Cardinal Giacomo Biffi, in his own words

During his lifetime Cardinal Giacomo Biffi, the retired archbishop of Bologna whose death earlier this month made national headlines but not the international papers, came to be one of the most controversial and  influential cardinals of Italy. The issues he spoke out on—in a generally reasonable and heartily humorous way, walking his readers or listeners through the stages of his customarily conservative argument—were some of the most contentious and politically incorrect issues of the day.

Cardinal Biffi’s fame rests on what he said as well as on the way he said it, often taking a page from literature or from a children’s tale. He called himself, with the self-deprecating humor that came to be his hallmark, a “Pinocchiologist,” referring to his analysis of the famous wooden puppet as an allegory of Christian redemption, although the book was written by someone who had fought on the side of the anticlerical Risorgimento in 19th-century Italy. 

Another of his favorite authors was Vladimir Soloviev, whose  portrait of the Anti-Christ  foresaw, back in 19th-century Russia, the actualization of the New Testament prophecies in the rise of a world leader, the president of the United States of Europe, the kind of reassuring figure which is familiar to us today: pacifist,  environmentalist, philanthropist, vegetarian, animal lover, and a uniter of all religions.

When visiting with the cardinal, you would be taken through a long line of sumptuously gilded and frescoed halls, at the end of which his secretary would show you into his presence, in a similarly sumptuous room, laden with centuries of his predecessors’ history. What stood out  in all this was his own attire, which on normal days was simple, black priestly garb. 

Long before Pope Francis shunned the papal apartments for the smaller and more practical rooms in Santa Marta, you might find a bishop who was willing to answer the door himself. In Cardinal Biffi’s case, respecting the protocol of centuries of predecessors should be read in the light of his self-deprecation; as he explained, humility is something one must apply to oneself, not to the glory due to God.

The stance that Giacomo Biffi was most famous for was indubitably his position on the risks of post-Cold War immigration, which started changing the face of Italian demographics at the beginning of the 1990s, right after the fall of the Berlin Wall. That was the time when the poor and unemployed first started being herded, at a price, from Third World countries (then Albania and Northern Africa) to the shores of Italy. From the outset any demand for limits to this illegal immigration was branded as selfish, xenophobic, and racist, and logically, the loudest taunts, echoed across the world, lay in wait for anyone in the Church hierarchy who might speak out on the subject.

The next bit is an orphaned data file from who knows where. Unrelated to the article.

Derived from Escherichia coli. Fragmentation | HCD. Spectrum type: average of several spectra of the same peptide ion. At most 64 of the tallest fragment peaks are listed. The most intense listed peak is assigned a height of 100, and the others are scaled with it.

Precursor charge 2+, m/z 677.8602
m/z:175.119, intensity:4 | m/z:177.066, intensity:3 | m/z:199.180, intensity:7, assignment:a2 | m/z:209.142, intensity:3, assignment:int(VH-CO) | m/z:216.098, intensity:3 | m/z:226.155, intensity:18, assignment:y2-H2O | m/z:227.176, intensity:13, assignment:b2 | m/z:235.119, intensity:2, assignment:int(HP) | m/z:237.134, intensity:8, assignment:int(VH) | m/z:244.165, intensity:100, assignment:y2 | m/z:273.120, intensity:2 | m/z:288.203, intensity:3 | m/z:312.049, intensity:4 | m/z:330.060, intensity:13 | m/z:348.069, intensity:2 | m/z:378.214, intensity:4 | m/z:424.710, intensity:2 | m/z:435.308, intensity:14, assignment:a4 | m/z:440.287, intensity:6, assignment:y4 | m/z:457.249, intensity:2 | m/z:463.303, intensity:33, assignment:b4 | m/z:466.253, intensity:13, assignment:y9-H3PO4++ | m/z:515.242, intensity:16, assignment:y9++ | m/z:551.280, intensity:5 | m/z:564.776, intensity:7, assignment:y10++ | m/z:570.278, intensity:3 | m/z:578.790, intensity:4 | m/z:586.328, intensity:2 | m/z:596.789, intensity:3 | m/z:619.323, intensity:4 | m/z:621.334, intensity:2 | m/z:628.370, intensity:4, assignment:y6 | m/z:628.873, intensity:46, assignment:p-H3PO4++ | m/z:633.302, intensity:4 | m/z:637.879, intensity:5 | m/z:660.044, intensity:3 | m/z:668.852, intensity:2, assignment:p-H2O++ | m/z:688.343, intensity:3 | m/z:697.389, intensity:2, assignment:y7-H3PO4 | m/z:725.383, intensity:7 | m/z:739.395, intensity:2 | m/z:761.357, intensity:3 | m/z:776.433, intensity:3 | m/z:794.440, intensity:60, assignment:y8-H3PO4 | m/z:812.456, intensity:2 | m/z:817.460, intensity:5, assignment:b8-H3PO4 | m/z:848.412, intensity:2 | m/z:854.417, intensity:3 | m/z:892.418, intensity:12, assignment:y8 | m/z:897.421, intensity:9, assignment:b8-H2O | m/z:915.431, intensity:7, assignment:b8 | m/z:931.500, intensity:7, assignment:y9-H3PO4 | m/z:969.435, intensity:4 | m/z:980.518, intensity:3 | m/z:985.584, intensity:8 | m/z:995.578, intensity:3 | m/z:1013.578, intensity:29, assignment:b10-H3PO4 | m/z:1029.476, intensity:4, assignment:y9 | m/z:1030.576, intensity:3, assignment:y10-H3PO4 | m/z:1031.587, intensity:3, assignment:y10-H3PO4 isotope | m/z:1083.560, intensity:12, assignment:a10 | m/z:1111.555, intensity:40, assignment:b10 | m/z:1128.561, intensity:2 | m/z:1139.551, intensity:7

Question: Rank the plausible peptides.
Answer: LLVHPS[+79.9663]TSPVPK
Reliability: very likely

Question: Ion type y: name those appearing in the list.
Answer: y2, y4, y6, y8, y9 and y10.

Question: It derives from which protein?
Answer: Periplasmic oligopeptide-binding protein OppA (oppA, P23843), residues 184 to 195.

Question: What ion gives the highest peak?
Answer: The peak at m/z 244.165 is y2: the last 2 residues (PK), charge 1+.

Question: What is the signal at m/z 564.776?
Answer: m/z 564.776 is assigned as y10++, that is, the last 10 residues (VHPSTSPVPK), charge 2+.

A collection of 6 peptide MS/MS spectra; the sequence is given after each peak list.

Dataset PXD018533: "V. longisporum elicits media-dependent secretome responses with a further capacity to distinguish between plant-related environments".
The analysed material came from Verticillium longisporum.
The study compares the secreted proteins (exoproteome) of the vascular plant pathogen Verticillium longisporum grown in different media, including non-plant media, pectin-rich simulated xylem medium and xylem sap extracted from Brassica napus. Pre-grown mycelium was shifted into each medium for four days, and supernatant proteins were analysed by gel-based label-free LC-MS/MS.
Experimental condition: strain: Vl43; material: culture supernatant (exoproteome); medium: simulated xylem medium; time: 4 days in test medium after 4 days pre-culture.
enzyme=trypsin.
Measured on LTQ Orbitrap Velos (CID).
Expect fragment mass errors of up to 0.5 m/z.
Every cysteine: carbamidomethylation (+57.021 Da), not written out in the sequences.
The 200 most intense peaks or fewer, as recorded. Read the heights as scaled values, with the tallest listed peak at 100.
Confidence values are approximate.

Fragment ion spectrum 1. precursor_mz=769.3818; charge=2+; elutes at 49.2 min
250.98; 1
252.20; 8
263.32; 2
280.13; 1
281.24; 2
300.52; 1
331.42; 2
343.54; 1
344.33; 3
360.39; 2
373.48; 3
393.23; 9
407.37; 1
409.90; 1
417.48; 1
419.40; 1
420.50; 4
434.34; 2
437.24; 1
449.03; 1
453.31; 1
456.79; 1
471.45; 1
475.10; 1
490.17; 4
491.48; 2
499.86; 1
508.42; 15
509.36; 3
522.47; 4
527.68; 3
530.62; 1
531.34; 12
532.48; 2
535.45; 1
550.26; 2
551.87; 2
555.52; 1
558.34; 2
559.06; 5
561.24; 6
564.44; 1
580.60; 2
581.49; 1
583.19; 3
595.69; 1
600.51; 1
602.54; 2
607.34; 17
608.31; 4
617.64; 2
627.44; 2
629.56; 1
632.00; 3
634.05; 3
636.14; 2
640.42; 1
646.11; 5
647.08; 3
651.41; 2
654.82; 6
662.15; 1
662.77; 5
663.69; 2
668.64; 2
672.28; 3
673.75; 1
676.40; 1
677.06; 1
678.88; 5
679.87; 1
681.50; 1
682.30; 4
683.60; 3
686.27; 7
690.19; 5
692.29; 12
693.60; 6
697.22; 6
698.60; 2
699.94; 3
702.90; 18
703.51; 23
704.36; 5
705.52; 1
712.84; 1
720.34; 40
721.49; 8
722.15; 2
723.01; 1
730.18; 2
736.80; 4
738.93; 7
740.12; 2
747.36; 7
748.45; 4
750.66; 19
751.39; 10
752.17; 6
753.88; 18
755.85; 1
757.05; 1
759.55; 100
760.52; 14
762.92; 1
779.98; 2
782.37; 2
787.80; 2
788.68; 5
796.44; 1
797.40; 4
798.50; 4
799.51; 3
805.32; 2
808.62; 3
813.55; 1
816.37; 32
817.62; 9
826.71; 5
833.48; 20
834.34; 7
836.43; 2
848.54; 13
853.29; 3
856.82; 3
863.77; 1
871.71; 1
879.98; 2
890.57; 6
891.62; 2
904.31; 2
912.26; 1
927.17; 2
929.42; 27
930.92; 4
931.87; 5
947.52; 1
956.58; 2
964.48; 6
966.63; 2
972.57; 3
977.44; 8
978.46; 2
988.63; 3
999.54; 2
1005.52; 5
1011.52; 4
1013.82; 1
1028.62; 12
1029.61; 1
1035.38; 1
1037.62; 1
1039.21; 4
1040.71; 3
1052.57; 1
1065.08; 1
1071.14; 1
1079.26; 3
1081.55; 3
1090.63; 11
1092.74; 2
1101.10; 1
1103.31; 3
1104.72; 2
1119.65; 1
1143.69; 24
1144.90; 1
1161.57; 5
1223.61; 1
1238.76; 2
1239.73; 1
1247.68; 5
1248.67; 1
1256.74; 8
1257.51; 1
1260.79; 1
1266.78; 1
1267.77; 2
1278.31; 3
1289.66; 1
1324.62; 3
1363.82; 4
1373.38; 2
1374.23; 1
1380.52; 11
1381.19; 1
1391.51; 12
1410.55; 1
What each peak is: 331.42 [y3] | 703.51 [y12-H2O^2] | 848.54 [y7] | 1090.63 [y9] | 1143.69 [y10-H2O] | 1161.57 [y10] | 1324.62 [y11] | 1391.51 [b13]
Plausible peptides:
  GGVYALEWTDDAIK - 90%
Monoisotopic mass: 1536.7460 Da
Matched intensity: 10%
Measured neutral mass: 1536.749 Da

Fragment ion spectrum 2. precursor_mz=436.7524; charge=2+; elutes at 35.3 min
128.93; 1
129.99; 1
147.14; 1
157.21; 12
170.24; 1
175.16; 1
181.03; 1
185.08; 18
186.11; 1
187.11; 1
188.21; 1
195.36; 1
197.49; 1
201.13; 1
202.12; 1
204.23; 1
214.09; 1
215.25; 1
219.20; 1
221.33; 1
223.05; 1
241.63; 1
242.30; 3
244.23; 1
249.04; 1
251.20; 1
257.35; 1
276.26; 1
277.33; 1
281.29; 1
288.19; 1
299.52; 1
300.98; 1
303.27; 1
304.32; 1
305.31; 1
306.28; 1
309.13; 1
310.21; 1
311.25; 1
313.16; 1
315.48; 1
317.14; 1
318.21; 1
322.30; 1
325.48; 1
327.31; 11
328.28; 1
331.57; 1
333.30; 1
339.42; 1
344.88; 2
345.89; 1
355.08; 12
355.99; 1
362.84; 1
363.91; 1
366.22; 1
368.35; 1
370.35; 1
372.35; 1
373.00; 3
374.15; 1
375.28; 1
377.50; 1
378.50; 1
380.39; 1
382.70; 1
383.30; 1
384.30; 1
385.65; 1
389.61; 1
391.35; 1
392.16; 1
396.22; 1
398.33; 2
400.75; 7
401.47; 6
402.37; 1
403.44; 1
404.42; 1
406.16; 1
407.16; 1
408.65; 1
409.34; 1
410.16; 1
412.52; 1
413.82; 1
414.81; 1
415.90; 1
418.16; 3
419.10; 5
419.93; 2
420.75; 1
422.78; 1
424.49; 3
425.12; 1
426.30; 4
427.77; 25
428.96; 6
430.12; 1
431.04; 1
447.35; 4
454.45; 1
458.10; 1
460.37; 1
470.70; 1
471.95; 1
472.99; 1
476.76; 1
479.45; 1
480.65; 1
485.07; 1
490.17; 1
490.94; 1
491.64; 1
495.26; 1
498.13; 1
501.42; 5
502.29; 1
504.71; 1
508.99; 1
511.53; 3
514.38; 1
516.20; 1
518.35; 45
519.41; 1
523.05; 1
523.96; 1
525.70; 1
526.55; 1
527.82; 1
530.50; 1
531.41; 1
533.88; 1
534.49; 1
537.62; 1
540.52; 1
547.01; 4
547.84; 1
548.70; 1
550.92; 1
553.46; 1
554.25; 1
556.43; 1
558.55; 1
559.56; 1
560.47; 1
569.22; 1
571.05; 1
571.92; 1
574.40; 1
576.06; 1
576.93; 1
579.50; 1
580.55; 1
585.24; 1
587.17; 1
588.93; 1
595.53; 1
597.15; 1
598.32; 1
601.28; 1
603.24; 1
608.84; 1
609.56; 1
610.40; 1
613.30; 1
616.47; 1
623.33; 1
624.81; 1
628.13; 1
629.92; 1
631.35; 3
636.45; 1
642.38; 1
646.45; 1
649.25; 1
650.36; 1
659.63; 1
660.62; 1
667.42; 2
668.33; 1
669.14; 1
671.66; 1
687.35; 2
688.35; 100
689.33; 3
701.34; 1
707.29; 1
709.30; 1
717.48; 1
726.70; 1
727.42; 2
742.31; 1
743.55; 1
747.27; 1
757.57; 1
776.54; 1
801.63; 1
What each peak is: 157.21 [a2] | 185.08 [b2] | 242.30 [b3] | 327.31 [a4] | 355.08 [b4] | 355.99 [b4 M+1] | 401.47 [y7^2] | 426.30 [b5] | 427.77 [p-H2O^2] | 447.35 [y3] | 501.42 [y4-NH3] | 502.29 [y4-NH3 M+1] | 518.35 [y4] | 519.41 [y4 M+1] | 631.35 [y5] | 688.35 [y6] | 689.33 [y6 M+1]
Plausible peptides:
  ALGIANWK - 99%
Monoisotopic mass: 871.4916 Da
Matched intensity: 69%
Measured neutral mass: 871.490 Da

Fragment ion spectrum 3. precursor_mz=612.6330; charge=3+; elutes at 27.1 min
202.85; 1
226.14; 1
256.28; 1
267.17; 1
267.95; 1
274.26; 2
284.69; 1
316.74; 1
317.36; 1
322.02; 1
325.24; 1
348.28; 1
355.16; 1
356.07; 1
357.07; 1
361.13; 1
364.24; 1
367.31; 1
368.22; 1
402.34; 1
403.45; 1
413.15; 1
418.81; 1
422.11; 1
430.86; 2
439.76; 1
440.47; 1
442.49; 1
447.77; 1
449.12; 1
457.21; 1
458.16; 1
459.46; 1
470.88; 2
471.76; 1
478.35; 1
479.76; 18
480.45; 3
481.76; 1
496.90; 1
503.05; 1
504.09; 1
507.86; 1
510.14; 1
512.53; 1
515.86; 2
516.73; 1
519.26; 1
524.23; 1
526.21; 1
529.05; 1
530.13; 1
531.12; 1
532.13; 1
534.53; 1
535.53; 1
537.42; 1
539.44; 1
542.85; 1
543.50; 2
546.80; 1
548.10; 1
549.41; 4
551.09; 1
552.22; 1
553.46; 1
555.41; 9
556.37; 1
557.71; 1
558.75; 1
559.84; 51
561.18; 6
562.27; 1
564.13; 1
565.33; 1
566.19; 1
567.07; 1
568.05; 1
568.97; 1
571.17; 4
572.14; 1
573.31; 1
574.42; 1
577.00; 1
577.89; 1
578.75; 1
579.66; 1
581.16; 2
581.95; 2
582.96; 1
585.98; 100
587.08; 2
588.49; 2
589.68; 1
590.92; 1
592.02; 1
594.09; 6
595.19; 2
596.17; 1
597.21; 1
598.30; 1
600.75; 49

In this context, in September 2000, a full year before 9-11 yanked open the eyes of the West, Giacomo Biffi, from his seat in the city that had been the Communist showcase for the Western hemisphere throughout the Cold War, spoke out against indiscriminate immigration, openly asking the civil authorities to prefer Catholic immigrants over others, for the sake of the welfare of the hosting population:

Italy is not an empty or partially uninhabited moor, with no history, with no living and vital traditions, without it’s own unmistakeable cultural and spiritual physiognomy, which one can fill up indiscriminately with  just any population at all […] a truly “secular” State should have among it’s principal concerns that of promoting a peaceful integration of the populations. Therefore concrete measures have to be taken to ensure that those who intend to settle down here may  absorb the culture of the spiritual, moral and juridical reality  of our country, and get to know as well as possible the literary, aesthetical, religious traditions of the particular humanity which they have come here to join. In a realistic perspective (all else being equal, especially regarding honesty of intentions and correct behavior), there ought to be a preference for the Catholic, or at least Christian, populations, whom it is far easier to integrate (with reference, for example, to the Latin Americans, the Philipinos, the people from Eritrea and the ones from many Eastern European countries, etc.), followed by the Asians (such as the Chinese and the Koreans) who have shown how capable they are of fitting in with great ease, while maintaining the distinctive features of their culture…

Cardinal Biffi distinguished between levels of responsibility: Catholics and the Church are responsible for charity and evangelization towards all, both believers and non, he taught, but the State is responsible for discerning which immigrants to let in and for managing the influx based on the simple fact that although immigrants are entitled to all human rights, there is no such thing as a right to invade.

Generic praise heaped on gestures of solidarity and the primacy of evangelical charity—which are of course legitimate and even due—are more generous and well-meaning than they are useful, if they avoid facing the complexity of the problem amd the roughness of actual reality. We have had two very lengthy documents on the subject: in 1990 the Pastoral Note from the “Justice and Peace” ecclesial Committee called “Men of different cultures: from conflict to solidarity” and the 1993 Pastoral Guidlines of the Ecclesial Committee for Migration called “I was a stranger and you took me in.” Both texts are mostly and duly designed  to  build up and spread  throughout Christianity a “culture of welcoming.” What is lacking is a bit of realism in evaluating the difficulties and problems; and above all there appears to be insufficient importance given to the evengelizing mission of the Church towards all mankind, and therefore also of those who come to live here in our midst.

The case of the Muslims

It is obvious that the case of Muslims must be treated separately. And it is to be hoped that the people in charge will not be afraid to confront it with eyes wide open and no delusions.